The Washington Post
How I Learned Geographyby Uri Shulevitz
Having fled from war in their troubled homeland, a boy and his family are living in poverty in a strange country. Food is scarce, so when the boy's father brings home a map instead of bread for supper, at first the boy is furious. But when the map is hung on the wall, it floods their cheerless room with color. As the boy studies its every detail, he is transported… See more details below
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Having fled from war in their troubled homeland, a boy and his family are living in poverty in a strange country. Food is scarce, so when the boy's father brings home a map instead of bread for supper, at first the boy is furious. But when the map is hung on the wall, it floods their cheerless room with color. As the boy studies its every detail, he is transported to exotic places without ever leaving the room, and he eventually comes to realize that the map feeds him in a way that bread never could.
The award-winning artist's most personal work to date is based on his childhood memories of World War II and features stunning illustrations that celebrate the power of imagination. An author's note includes a brief description of his family's experience, two of his early drawings, and the only surviving photograph of himself from that time.
How I Learned Geography is a 2009 Caldecott Honor Book and a 2009 Bank Street - Best Children's Book of the Year.
The Washington Post
The New York Times
In a work more personal than Caldecott Medalist Shulevitz (The Fool of the World and the Flying Ship ) has ever before offered, he summons boyhood memories of WWII and shows how he learned to defeat despair. Fleeing Warsaw shortly after the Germans invaded in 1939, the child Uri and his parents eke out a miserable existence in Kazakhstan. One day, Father comes home from the bazaar with a huge map of the world instead of food. Uri, only four or five, is "furious," and as the couple sharing the one-room hut eats that night, the husband noisily chewing a crust "as if it were the most delicious morsel in the world," Uri hides under his blanket to cover his envy and rage. But shortly after his father unrolls the map, the boy is swept away by exotic place-names ("Okazaki Miyazaki Pinsk,/ Pennsylvania Transylvania Minsk!"), picturing them remote from his hunger and suffering. As Uri taps into his artistic imagination and draws maps of his own, Shulevitz's illustrations shed their bleak, neorealist feel, and his beaten-down younger self becomes a Sendakian figure-sturdily compact, balletic, capable of ecstatic, audacious adventures. The story and its triumphant afterword demonstrate that Uri masters much more than geography; he realizes the importance of nurturing the soul. Ages 4-8. (Apr.)Copyright © Reed Business Information, a division of Reed Elsevier Inc. All rights reserved.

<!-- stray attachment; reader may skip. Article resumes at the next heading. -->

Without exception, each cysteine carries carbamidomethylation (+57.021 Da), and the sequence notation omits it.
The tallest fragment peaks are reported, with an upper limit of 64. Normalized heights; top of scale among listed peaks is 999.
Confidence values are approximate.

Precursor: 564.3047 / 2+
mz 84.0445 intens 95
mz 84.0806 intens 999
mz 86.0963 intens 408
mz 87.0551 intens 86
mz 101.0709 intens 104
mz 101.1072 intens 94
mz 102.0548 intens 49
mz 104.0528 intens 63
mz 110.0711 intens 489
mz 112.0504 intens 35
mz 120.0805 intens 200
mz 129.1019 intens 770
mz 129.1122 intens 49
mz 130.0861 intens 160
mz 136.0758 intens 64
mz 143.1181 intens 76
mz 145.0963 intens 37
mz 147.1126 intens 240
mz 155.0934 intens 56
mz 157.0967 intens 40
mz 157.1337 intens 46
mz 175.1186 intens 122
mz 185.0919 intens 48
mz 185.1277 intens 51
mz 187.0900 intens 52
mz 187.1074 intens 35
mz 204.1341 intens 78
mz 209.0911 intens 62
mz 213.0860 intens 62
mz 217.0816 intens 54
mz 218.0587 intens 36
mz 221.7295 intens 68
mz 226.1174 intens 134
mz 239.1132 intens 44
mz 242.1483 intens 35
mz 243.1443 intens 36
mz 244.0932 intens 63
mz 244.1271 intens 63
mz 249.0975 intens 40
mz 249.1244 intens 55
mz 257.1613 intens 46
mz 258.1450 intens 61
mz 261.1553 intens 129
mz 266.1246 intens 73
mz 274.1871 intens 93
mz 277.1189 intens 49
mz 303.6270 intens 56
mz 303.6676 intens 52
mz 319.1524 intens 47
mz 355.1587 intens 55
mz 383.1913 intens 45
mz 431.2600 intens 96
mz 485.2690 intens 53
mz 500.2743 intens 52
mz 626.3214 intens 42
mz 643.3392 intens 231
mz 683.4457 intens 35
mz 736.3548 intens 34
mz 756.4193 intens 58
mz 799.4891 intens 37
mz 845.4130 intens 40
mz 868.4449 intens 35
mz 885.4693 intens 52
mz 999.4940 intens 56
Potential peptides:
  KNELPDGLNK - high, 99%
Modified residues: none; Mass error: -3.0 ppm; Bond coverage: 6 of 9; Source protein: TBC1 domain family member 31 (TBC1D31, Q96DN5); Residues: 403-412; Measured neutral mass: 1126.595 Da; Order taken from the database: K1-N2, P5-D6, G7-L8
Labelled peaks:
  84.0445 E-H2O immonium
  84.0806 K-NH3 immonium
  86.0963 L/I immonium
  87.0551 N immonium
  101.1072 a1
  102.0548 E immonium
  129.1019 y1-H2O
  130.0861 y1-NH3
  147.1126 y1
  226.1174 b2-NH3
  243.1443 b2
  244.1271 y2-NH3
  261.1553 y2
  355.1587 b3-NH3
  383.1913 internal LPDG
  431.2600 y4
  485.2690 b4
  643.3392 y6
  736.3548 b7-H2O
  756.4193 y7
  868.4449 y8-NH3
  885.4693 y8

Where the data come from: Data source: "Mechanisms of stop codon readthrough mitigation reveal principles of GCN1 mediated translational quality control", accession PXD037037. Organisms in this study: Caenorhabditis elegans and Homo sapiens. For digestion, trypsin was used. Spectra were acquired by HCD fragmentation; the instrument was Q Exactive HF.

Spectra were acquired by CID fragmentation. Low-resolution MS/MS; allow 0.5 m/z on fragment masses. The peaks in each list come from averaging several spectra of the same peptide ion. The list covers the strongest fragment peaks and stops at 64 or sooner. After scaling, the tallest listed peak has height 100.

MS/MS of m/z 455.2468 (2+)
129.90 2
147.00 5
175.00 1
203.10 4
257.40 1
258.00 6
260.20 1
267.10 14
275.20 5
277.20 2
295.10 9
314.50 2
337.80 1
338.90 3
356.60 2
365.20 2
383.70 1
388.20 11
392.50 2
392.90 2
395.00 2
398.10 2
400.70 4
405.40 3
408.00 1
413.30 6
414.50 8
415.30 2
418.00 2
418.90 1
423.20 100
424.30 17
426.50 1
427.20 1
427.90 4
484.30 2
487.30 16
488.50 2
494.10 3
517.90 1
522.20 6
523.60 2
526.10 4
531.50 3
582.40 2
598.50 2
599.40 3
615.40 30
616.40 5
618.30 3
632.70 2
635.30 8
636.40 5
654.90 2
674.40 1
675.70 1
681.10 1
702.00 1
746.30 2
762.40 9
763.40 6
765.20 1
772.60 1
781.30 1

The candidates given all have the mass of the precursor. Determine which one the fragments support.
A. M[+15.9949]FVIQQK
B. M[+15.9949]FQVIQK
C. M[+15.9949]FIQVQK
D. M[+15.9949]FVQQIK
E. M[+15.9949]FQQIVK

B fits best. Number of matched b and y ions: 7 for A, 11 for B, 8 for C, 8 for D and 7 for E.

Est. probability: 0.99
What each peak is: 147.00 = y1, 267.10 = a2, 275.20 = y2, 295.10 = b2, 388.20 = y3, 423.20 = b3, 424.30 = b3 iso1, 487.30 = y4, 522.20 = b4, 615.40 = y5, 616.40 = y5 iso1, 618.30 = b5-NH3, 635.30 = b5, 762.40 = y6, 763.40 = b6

Gr 2-5- Shulevitz provides a note and early drawings to source this story based on his own childhood experience. A small boy and his parents flee Poland in 1939. They travel to Turkestan (modern-day Kazakhstan) where they live in one room in a house made of "clay, straw, and camel dung" with strangers. When the narrator's father returns from the bazaar with a huge map instead of bread to feed his starving family, his wife and son are furious. But the map turns out to provide food for his spirit as the youngster becomes fascinated by its every detail. Using his imagination, he can transport himself to all of the exotic-sounding places on it without ever leaving the dreary room in which it hangs. The folk-style illustrations, rendered in collage, watercolor, and ink, combined with the brief text, create a perfectly paced story. A page turn to discover where Father is going "one day" brings readers into a Russian bazaar with its crowds of colorful sellers and buyers, the scene closely resembling a drawing the illustrator made at age 10. Scenes framed in white depict the family boxed in by their desperate circumstances, first fleeing their war-torn country with its angry red-black sky, and then cramped in their small room in a distant land. The frames disappear as the boy imagines himself released from his confinement to travel his newly discovered world. This poignant story can spark discussion about the power of the imagination to provide comfort in times of dire need.-Marianne Saccardi, formerly at Norwalk Community College, CT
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